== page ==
Geisha are traditional female entertainers in Japan who are trained in the art of classical dance and singing. Geisha is a modern emergence, but ‘Geisha’ kind women have existed since the annals in Japanese history. Originally ‘men’, geiko had been entertaining in many different ways since 1660s in Japan but in the later 1750s, female Geiko emerged in Osaka and Kyoto as entertainers.
However, with failing economy and changes in the social structure that happened in the second half of the 18th century when there was a decline in the skills of the courtesans and there emerged a new class of entertainers arose as the Geisha.
Even before the emergence of Geishas there were two notable predecessors, the Saburuko (those who serve) and Shirabyoshi (name adopted from the dance which they performed).
Changing fortunes of many aristocratic families led to the girls becoming Shirabyoshi in order to survive and fend for their families. Most of them slowly emerged to become Geishas later on. The introduction of Shamisen, the popular musical instrument like a harp, became popular at social gatherings and Geishas were trained in the art of singing, dancing and playing the shamisen.
Basically they worked as entertainers but came from good families who were educated and talented. They were often invited to aristocratic gatherings as talented dancers and musicians. Originally most of the girls were hired to dance and sing without sexual favours, but later on many of the Odoriko or the female geisha turned to prostitution.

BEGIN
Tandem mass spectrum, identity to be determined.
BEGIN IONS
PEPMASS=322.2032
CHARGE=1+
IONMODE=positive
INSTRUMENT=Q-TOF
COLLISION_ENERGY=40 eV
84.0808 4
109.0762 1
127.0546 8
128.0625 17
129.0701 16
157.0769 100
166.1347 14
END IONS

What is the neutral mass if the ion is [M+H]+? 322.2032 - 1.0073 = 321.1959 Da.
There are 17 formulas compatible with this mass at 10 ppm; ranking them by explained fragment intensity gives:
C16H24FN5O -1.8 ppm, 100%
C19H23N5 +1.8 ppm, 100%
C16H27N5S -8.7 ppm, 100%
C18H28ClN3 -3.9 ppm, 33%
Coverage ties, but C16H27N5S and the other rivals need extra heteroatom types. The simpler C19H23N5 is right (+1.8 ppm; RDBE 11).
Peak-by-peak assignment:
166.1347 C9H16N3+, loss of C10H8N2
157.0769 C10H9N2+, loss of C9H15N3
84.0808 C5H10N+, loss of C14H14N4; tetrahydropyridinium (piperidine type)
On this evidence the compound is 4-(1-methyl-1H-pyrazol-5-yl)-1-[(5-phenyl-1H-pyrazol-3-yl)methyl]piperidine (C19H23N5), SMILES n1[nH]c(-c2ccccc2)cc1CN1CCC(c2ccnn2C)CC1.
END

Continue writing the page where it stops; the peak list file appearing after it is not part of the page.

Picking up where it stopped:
However, it is not necessary that Geisha may be following prostitution but some of them change their paths to follow a path of a prostitute. However, for most parts, geisha are simply talented entertainers who can talk on intelligent matters and know music and dance. They have an intricate make up routine and the Kimono is the preferred dress. They are trained in the art of tea ceremonies and social entertainments. There is a stiff apprenticeship before becoming a geisha and the young girls who are inducted are known as Maiko.
Even today, Geisha are often hired to attend parties, social gathering and tea houses or ochaya and even at traditional Japanese restaurants. They are paid in the traditional way as their time is measured by the time an incense stick burns completely.
Elegant, elusive and sassy, from eons Geisha are a part of traditional Japanese society entertaining and socializing and building new bridges within the changing Japanese society to bridge the gap between the techno savvy new generations and the conservative traditionalism.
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